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How to deal with the domineering prospect

You're in sales, so it won't be long before you get face-to-face with a prospect who impatiently demands to know the price before you have made your presentation.

What outcome can you expect if you go along with what Mr Aggressive is asking for? It's not likely to be an order. So learn how to neutralise this opening with simple strategies which give you back the advantage.

'How much?' – he asks, and you reply, 'I don't know'


'I don't know what it is going to cost until I have asked you a few questions to find out which product / service is going to be appropriate for what you want to do. Is it ok for me to ask you a few questions? Then I can give you an accurate price. I don't want to estimate it because one of us will be unhappy if I guess too high or too low.'

That works pretty well most of the time. But you will get the recalcitrant type occasionally who persists with, 'You must have some idea.'

Then you can respond, 'Over the last year, jobs we have done like this have cost between $Y,000 and $Z,000, depending on what specification the customer chose.' (Make sure that there is a big gap between the $Y,000 and the $Z,000 figures).

'I'll be able to give you a proper idea once I've asked you a few questions.'

The reason that we don't tell the prospect the price right up front is that once he or she has a figure in mind, it's likely that they quickly decide on that factor alone. That does neither the buyer or the seller any favour. The problem is that apart from pure commodities, such as the price of gas for your car, or the cost of an air-ticket to New York in economy class, what you get for your money varies considerably.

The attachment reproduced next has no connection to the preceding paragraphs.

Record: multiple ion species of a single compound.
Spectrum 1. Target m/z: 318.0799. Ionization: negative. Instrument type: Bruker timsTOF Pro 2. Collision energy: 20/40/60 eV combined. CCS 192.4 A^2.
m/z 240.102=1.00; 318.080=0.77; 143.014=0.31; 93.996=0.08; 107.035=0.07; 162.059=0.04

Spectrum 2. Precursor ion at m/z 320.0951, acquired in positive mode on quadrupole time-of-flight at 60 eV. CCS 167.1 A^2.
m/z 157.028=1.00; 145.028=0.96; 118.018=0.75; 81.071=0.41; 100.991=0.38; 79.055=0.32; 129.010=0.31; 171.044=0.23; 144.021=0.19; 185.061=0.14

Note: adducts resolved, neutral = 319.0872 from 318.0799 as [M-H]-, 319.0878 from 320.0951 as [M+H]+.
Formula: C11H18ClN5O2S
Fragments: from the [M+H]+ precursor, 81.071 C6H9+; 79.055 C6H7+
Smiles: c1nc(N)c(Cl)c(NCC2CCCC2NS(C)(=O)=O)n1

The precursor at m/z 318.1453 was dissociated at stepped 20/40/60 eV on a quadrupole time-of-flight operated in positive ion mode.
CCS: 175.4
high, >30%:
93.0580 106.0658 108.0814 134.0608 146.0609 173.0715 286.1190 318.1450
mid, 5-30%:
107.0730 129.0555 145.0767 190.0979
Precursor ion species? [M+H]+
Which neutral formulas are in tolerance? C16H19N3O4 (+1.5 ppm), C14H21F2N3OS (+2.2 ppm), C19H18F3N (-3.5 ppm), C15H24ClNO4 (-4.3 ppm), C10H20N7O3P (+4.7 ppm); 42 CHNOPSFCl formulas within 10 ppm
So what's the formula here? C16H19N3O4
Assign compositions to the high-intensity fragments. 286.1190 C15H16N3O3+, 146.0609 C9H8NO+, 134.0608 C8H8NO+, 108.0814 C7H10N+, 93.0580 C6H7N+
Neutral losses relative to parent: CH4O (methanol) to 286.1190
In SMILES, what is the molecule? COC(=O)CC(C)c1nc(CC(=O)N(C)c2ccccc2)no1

If you buy a bicycle from a supermarket and it breaks a week or two later, they can't do anything other than give you another one the same. If you have the persistence, this can repeat until you get fed up and stop coming back.

At a specialist bike store you pay more, but then you get reliable transport and the back-up of a business which can deal with any problem efficiently.

The difference in price is because you are buying something different. This can lead you to a good sales question, 'What is more important to you, Mrs Customer, the lowest price, or the best value?' Then you can give the explanation above.

Returning to our aggressive customer; usually when you ask 'Can I ask a few questions so that I can give you an accurate price,' it neutralises their bluster and then they stay well-behaved for the rest of your presentation.

Don't let the 'tough guys' faze you, apply the ideas above and you can turn them into pussycats.


If you enjoyed this article, take a look at my book.

The Selling for Engineers manual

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